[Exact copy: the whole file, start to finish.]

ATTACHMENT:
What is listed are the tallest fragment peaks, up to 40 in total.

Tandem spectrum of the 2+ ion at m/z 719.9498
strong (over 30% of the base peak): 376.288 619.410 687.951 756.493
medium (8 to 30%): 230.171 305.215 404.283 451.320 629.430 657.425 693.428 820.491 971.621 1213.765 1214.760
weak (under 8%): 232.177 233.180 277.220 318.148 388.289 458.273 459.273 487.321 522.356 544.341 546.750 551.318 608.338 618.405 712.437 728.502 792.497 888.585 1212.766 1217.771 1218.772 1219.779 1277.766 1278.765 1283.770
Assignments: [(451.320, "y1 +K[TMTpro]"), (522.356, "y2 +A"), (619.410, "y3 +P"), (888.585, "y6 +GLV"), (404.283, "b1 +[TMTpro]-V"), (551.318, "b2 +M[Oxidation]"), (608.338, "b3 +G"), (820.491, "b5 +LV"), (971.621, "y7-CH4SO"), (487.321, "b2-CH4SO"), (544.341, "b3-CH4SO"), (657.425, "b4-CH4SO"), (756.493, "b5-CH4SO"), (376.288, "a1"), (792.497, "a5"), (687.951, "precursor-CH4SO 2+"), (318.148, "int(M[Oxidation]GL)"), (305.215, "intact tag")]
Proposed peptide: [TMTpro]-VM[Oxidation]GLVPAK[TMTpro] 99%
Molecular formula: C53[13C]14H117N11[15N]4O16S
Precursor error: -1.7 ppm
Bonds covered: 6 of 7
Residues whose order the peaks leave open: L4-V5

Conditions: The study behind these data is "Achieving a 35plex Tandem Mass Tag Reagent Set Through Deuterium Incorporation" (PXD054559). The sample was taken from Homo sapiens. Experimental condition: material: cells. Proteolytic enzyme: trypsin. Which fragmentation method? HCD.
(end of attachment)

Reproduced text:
What is listed are the tallest fragment peaks, up to 40 in total.

Tandem spectrum of the 2+ ion at m/z 719.9498
strong (over 30% of the base peak): 376.288 619.410 687.951 756.493
medium (8 to 30%): 230.171 305.215 404.283 451.320 629.430 657.425 693.428 820.491 971.621 1213.765 1214.760
weak (under 8%): 232.177 233.180 277.220 318.148 388.289 458.273 459.273 487.321 522.356 544.341 546.750 551.318 608.338 618.405 712.437 728.502 792.497 888.585 1212.766 1217.771 1218.772 1219.779 1277.766 1278.765 1283.770
Assignments: [(451.320, "y1 +K[TMTpro]"), (522.356, "y2 +A"), (619.410, "y3 +P"), (888.585, "y6 +GLV"), (404.283, "b1 +[TMTpro]-V"), (551.318, "b2 +M[Oxidation]"), (608.338, "b3 +G"), (820.491, "b5 +LV"), (971.621, "y7-CH4SO"), (487.321, "b2-CH4SO"), (544.341, "b3-CH4SO"), (657.425, "b4-CH4SO"), (756.493, "b5-CH4SO"), (376.288, "a1"), (792.497, "a5"), (687.951, "precursor-CH4SO 2+"), (318.148, "int(M[Oxidation]GL)"), (305.215, "intact tag")]
Proposed peptide: [TMTpro]-VM[Oxidation]GLVPAK[TMTpro] 99%
Molecular formula: C53[13C]14H117N11[15N]4O16S
Precursor error: -1.7 ppm
Bonds covered: 6 of 7
Residues whose order the peaks leave open: L4-V5

Conditions: The study behind these data is "Achieving a 35plex Tandem Mass Tag Reagent Set Through Deuterium Incorporation" (PXD054559). The sample was taken from Homo sapiens. Experimental condition: material: cells. Proteolytic enzyme: trypsin. Which fragmentation method? HCD.